Travel Diaries: Scotland Tour – Durness, Loch Eriboll, the Kyle of Tongue and Altnaharra

Refreshed by mugs of piping hot chocolate, we are back on the road. We are planning to charge our electric car at the Charge Scotland point next to The Tongue Hotel. It is mid April 2019 and the weather is being increasingly good to us.

A haze of smoke still drifts above Durness, from the heather burnings the evening before, though blue skies await us ahead.

We bid goodbye to the sandy bays around Smoo Cave, sticking to the coastal roads and taking in the sea views.

Ceannabeinne Beach is scribbled down in my notebook as a place to return to. How stunning it looks, as slopes crowned in heather lead down to pristine sands and turquoise waves.

At Loch Eriboll, the roads curve around the feet of dark craggy mountains. We weave in and out of their shadows. Sheep stare at the car and, after giving it some thought, take their time meandering out of the way.

As the road climbs upwards, we spot a sign for “Moine House” and pull in. Walking down the pathway, a panoramic, too large to take in at once, displays a mountain vista from Ben Griam Beg all the way across to Ben Hope. Layer upon layer of ever deeper reds carpet the marshy ground up to a sudden shard of blueish peaks. I struggle to take a photograph whilst holding onto my glasses, hat, scarf, and mittens as the strong winds rattle along the open valley and threaten to steal them away. The clouds are moving so swiftly that every picture I take shows a completely different sky.

Back down at sea-level, the calmness of the scene at the Kyle of Tongue causeway, with far reaching views out to Ben Loyal, stays with me even now. The crisp blue of the steel railing seemed to merge with the rippling water, the crags beyond and the endless sky. Windows down, we could breathe in the cold salty air and hear the waves lapping.

The staff at The Tongue Hotel could not have been more pleasant and welcoming as we waited a short while for our car to charge. We are greeted with this same kindness everywhere we travel throughout north Scotland.

Travelling onwards, in Altnaharra, at the edge of a small village, we meet our first wild stag. He watches us for a moment before gracefully leaping and disappearing off into a thicket.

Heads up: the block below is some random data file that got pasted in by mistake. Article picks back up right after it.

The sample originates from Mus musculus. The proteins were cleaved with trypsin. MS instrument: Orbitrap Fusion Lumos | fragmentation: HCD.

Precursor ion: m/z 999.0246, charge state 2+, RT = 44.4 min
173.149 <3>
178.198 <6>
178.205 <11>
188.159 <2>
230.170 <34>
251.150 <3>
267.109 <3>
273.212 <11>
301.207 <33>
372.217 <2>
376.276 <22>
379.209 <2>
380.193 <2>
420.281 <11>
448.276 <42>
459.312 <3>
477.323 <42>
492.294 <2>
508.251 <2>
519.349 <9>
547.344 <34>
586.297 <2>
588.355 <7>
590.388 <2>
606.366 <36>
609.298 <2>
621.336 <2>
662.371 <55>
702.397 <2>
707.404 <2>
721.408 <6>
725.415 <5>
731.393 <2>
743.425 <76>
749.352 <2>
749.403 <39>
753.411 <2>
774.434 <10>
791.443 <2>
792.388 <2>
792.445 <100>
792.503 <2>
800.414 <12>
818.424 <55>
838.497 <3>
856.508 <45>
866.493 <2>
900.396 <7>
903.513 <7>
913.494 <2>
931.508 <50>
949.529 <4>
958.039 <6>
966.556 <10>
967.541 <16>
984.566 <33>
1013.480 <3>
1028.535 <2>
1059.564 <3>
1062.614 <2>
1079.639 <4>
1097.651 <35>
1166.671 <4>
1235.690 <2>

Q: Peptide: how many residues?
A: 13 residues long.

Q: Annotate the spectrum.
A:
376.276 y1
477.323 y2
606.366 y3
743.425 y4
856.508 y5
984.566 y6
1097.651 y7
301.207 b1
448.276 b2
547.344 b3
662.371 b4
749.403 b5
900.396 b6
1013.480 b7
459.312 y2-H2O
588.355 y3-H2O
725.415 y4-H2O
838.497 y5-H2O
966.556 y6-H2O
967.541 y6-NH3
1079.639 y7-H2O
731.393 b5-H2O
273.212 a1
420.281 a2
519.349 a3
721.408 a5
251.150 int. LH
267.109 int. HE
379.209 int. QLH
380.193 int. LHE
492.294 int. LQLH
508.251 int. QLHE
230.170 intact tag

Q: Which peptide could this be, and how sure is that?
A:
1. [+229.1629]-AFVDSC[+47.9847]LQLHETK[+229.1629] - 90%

Then we turn back towards Scourie, the landscape looking ever more like the wind-shaped trees and foaming river, with its grassy banks, that runs past our holiday cottage.

Tomorrow we will be exploring a sea loch, hiking alongside rocky shores and out towards the ocean.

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Travel Diaries: Scotland Tour – Ullapool, Kylesku and Scourie

We take the scenic route from Aviemore through Bonor Bridge and into the mountains. We wonder if anything can match the sheer splendour of the snowcapped Cairngorms in the early spring sunshine, and I feel a reluctance at having to leave so soon.

We drive due west, straight across the country to the bustling port of Ullapool and are rewarded with our first sight of the beautiful western coastline. We stock up on a few supplies at the supermarket whilst our car is plugged into the carpark’s ChargePlace Scotland charger. We have our fingers crossed as we’ll be relying on these, rather than Tesla chargers or Ecotricity, whilst we are in the middle of nowhere, and this is our first attempt. A moment of holding our breath and … phew – it is easy to use and works perfectly. We can relax now! It is very breezy here, despite the bright sunshine, and our youngest son is almost lifted off the ground as he munches on a sandwich.

Picnic eaten and car battery full, we then turn northwards and are on the final stretch. The skies are the clearest blue and we can see every detail in the distant mountains.

The route takes us alongside Loch Assynt and Ardvrek Castle and although we cannot stop now as we are aiming to reach our holiday cottage and unpack before dark, we do return in the Autumn to climb up to see the waterfall that feeds the stream you can see in the foreground.

We drive over the famous Kylesku Bridge, a well-known landmark along the North Coast 500 route. I am positively itching to grab my walking boots and get out and explore.

Vast evergreen forests meet the shorelines of the lochs. Every distant mountain seems larger than the last.

Yellow gorse lines the roadside and we do not see another car for twenty minutes at a time. Having an electric car that runs near-silently means we have to be very careful of wildlife, as animals cannot hear our engine coming. We wind our windows down and breathe in the crisp pure air.

I am startled to see whole vistas without a tree in sight. We live in a forested area and I am used to the Peak District and The Lakes. The crags here are stark and imposing, with nothing to interrupt the view of the rocks and scree for miles.

The light seems to shift and change, moment by moment. Looking through my archive now, photographs taken within seconds of each other look entirely different.

We find our lovely little holiday cottage just north of Scourie, unpack and then quickly get on our walking gear to explore the river that runs past the garden. This will be our base for the next four days – a nature lover’s paradise.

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